May 5, 1996
CARY, N.C. – It’s a little after 10 on a bright Wednesday morning as the 100 white women take their seats for the monthly meeting of the Cary Newcomers Club. It’s time to elect new officers, hear about volunteer opportunities at the hospital, listen to a last pitch for the upcoming gourmet dinner and the spring picnic and, as usual, meet the newest comers to what almost anyone here will cheerfully tell you is a suburban utopia.
They are all, of course, from some other place – typically an aging suburb of New York or Chicago or Washington. But collectively, they also seem from some other time.
“Cary is Long Island 50 years ago,” explains Seth Effron, a local political observer and native of Poughkeepsie, N.Y.
“It’s a retreat into the 1950s, into the world of the family, into a world of little ethnic diversity,” agrees Chris Scott, who spent his 1950s growing up in Long Island’s all white and manicured Garden City. He is now president of the North Carolina AFL-CIO.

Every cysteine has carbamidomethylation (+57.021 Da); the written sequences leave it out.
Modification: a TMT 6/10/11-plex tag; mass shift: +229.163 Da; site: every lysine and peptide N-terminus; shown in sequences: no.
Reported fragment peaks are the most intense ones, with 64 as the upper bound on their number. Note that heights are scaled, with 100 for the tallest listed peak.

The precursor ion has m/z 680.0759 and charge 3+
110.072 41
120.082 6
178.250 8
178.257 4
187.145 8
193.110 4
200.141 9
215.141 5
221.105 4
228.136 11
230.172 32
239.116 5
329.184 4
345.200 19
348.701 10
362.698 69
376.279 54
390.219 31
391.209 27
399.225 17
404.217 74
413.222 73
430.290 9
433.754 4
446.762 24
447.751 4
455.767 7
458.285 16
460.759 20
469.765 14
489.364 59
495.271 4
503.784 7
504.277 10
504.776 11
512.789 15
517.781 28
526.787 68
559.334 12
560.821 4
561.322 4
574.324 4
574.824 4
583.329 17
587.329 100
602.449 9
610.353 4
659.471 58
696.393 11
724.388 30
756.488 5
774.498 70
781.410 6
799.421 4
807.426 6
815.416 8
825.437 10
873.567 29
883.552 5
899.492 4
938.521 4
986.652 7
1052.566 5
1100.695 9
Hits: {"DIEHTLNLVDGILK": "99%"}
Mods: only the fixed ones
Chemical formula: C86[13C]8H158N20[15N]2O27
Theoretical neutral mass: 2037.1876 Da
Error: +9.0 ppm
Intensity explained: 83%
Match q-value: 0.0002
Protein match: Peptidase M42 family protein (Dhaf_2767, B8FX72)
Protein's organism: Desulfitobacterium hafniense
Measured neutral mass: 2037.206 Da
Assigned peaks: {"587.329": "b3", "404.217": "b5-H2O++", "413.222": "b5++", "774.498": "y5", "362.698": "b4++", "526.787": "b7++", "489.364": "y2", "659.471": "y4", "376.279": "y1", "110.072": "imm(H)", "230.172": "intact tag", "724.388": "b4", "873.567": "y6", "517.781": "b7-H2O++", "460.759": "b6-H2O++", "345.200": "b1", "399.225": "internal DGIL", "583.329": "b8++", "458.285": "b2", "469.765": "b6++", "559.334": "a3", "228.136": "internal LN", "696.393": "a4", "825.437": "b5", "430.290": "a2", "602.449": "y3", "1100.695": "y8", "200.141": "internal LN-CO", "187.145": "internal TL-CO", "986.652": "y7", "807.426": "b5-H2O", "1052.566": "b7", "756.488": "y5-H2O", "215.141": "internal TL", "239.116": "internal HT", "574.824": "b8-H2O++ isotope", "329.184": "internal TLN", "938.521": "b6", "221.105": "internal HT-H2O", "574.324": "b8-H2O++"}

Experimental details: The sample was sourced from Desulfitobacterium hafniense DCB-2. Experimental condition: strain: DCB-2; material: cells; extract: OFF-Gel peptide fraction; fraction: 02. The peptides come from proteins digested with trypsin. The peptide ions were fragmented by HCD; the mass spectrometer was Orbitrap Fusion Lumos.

The exponential growth of Cary - it has multiplied by three since 1980 and by 10 since 1970 – and the Raleigh-Durham metropolitan area in which it is nestled is a prime example of an accelerating pattern of national demographic Balkanization.
People in increasing numbers are leaving most of the 10 large metro areas that are the destinations for more than two-thirds of all immigrants arriving from abroad. They are headed for other metro areas and smaller communities that are receiving relatively few immigrants. They are in search, largely, of people like themselves.
In the past, people tended to simply leave the city for the suburb or that suburb for a more distant suburb. Now they are increasingly abandoning wholesale the entire metro areas surrounding New York, Los Angeles, San Francisco, San Diego, Chicago, Boston and Washington, which are magnets for immigrants.